WASHINGTON – Try as they might,witnesses before a House Judiciary subcommittee Thursday simply could not get members excited about the specter of their own violent deaths.
The Subcommittee on the Constitution,Civil Rights,and Civil Liberties held a hearing on congressional continuity,how the House of Representatives and the Senate would operate in the aftermath of a catastrophic attack. While the executive branch has a distinct procedure and a line of succession for dealing with presidential death or incapacitation,and the Senate has the moderately quick method of gubernatorial appointment to fill empty seats,the House has no provision other than special elections to fill vacancies.
Critics say the lack of a quicker process to reconstitute the House would undermine American government in the event of a massive attack on Congress. They fear that checks and balances would give way to unfettered executive power if the legislature were left with fewer members than the constitutional minimum for a quorum,a majority of members.
The lack of a quorum would prevent the House from conducting any business,including declaring war or appropriating funds.
“If an attack or natural disaster does occur,the lack of a valid solution will create confusion and constitutional crisis at precisely the worst time,” said Rep. Brian Baird,D-Wash.
Baird testified before the committee alongside Rep. Dana Rohrabacher,R-Calif. Both congressmen introduced constitutional amendments that would quicken the repopulation of the Congress in the event of a catastrophe.
Baird's proposed amendment would require each House and Senate member to designate someone who would take his or her place between the member's death and a special election for the seat. Rohrabacher's amendment would require each candidate to run on a ticket with an alternate who would take over in the event of death or incapacitation.
Current House rules address the problem by mandating special elections within seven weeks if the speaker of the House declares more than 100 seats vacant. They also allow the speaker to reduce the minimum number for a quorum.
Baird called the first rule inadequate and the second probably unconstitutional.
“Since the law was passed,there have been 21 elections for vacant House seats,” Baird said. “In that period,only one election has in fact been held within 49 days.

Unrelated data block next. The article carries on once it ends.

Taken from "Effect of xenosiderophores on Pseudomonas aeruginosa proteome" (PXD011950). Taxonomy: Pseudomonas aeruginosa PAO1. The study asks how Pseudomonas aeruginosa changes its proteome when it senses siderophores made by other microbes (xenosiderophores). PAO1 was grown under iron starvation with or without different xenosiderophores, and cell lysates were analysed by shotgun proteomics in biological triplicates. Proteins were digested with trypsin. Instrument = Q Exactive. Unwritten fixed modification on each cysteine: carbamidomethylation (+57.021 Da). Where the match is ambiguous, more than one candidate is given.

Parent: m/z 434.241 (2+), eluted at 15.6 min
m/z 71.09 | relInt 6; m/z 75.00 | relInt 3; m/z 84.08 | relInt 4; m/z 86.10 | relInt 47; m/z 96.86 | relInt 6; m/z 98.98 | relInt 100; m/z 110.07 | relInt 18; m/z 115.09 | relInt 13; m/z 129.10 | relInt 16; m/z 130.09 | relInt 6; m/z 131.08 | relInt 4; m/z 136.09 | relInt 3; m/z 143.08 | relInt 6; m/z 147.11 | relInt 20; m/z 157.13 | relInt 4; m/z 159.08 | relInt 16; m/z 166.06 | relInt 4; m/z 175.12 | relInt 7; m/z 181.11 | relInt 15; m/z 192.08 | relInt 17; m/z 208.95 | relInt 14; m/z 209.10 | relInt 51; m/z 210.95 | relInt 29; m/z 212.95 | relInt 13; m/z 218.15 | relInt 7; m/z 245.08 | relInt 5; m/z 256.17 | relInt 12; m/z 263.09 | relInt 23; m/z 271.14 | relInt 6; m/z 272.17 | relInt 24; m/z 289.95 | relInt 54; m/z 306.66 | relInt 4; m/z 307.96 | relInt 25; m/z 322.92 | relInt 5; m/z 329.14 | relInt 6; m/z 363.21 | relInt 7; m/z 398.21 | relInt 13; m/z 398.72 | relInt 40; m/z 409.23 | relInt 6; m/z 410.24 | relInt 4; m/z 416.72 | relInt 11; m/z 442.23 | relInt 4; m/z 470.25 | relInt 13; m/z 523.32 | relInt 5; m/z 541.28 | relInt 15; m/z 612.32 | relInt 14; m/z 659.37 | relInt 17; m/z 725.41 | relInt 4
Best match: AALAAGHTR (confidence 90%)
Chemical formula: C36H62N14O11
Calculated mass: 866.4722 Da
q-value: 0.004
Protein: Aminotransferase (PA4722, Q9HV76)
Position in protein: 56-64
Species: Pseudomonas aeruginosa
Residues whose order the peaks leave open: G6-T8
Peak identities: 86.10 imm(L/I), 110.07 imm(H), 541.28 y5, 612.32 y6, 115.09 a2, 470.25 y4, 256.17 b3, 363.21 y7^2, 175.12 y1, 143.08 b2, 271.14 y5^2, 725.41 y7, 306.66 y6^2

“Those House rules would violate the constitutional requirement of a majority quorum,” he said.
John Fortier of the American Enterprise Institute outlined other reasons that appointments,a quicker method,might be necessary.
“A president acting with the backing of Congress will be on stronger ground,” Fortier said,noting that critical actions like authorizing force would be necessary immediately after an attack. “The presence of Congress [would] reassure the American people that our constitutional system is functioning,”
The question of continuity of the House was explored numerous times during the Cold War but never solved. The issue emerged again after the terrorist attacks of Sept. 11,2001,especially after the 9/11 Commission determined that the plane that crashed in Pennsylvania was in fact aiming for the Capitol.
The independent Continuity of Government Commission,a joint venture between the American Enterprise Institute and the Brookings Institution,has investigated the issue since 2002 and concluded that a constitutional amendment allowing emergency appointments to House seats is necessary.
The measures Baird and Rohrabacher propose have little support,however. The congressmen introduced the same amendments in 2007,and both died in the Constitution subcommittee. Only four members attended the full hearing Thursday,and only Rep. Brad Sherman,D-Calif.,got particularly excited about the subject.
Subcommittee Ranking Member James Sensenbrenner,R-Wis.,said the 49-day requirement for emergency elections was adequate and worried about the prospect of appointing members to “the people's house.”
“The House is rooted in the principle of direct elections,and that principle must be preserved,” Sensenbrenner said. “I have no doubt that the boundless spirit of the American people will ensure that democracy prevails in even the most pressing conditions.”
Baird admitted after the hearing that his proposal was unlikely to get anywhere this year,either.
“I am not optimistic at all,” Baird said. “It would take willingness of members of Congress to acknowledge their own mortality.”
Baird said that the failure of Congress to address the problem amounts to an abandonment of members' oaths to the Constitution.
“You have colleagues who spend five minutes or five seconds on this and then say,‘Nah,'” he said. “My wife and I have deliberated a whole lot more than five seconds or five minutes on who would be in charge of our children if we died. Every responsible parent has a legal guardian in place or they're not doing their job. We don't have that.”